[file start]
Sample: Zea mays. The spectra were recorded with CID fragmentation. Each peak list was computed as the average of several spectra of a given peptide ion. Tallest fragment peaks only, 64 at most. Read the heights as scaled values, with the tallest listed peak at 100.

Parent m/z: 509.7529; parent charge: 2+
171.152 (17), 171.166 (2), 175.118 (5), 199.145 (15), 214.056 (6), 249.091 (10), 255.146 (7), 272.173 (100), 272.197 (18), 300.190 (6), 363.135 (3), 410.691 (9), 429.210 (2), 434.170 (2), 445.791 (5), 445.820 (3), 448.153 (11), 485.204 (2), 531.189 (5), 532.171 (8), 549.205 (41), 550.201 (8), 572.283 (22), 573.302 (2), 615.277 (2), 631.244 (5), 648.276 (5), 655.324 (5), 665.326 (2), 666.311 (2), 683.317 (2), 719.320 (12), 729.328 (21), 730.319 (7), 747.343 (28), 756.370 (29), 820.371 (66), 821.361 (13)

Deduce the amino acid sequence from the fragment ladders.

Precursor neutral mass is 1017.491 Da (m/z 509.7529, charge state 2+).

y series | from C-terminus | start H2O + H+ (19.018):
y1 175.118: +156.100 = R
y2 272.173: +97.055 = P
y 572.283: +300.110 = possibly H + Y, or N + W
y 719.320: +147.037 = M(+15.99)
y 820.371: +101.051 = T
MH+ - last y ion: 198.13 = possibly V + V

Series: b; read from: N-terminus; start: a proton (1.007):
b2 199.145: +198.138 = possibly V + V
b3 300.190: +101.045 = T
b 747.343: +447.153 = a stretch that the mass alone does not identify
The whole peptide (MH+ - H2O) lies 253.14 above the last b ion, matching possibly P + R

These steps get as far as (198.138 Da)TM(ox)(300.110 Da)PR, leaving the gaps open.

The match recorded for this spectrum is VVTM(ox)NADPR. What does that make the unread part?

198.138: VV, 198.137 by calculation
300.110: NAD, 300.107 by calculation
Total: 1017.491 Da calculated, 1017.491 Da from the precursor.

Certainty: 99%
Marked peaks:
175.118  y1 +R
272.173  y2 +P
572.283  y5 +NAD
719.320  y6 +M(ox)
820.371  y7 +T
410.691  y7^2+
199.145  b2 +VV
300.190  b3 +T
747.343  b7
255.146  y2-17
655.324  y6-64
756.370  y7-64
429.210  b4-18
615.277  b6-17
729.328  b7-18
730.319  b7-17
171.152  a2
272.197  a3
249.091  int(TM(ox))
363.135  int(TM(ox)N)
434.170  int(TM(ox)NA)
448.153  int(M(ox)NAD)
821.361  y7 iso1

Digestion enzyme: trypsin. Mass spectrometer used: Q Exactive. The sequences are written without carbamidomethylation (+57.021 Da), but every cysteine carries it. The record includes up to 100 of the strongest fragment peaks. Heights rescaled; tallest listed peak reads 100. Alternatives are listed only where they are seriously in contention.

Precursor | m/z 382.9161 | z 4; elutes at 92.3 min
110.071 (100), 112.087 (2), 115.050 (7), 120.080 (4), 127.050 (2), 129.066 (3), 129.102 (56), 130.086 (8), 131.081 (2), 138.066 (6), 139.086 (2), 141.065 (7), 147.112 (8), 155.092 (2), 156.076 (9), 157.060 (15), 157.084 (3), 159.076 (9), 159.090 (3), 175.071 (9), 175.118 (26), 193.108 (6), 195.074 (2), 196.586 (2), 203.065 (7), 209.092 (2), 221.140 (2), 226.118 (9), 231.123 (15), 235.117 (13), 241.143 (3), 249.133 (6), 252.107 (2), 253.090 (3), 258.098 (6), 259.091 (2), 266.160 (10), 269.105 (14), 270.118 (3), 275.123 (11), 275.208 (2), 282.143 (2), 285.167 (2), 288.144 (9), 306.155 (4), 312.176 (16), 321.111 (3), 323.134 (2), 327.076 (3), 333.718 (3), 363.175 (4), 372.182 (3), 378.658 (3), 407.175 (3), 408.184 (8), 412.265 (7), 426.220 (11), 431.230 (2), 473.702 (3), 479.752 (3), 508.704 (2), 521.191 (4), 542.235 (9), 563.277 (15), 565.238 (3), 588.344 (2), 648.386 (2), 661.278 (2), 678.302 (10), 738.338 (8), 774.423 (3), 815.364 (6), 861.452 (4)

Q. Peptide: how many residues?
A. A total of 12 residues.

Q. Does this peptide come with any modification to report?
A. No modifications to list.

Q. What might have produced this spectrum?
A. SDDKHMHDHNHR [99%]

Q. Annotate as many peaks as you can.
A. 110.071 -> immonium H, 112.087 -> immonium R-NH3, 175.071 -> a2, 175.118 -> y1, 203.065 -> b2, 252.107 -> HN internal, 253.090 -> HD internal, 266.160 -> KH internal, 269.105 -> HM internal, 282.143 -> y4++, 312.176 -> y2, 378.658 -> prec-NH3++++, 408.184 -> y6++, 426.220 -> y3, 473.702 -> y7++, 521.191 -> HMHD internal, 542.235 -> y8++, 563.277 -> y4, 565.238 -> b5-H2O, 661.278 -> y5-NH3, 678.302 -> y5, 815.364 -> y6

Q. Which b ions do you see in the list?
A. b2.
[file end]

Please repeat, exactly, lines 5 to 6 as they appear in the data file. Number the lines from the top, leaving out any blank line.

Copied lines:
Precursor neutral mass is 1017.491 Da (m/z 509.7529, charge state 2+).

y series | from C-terminus | start H2O + H+ (19.018):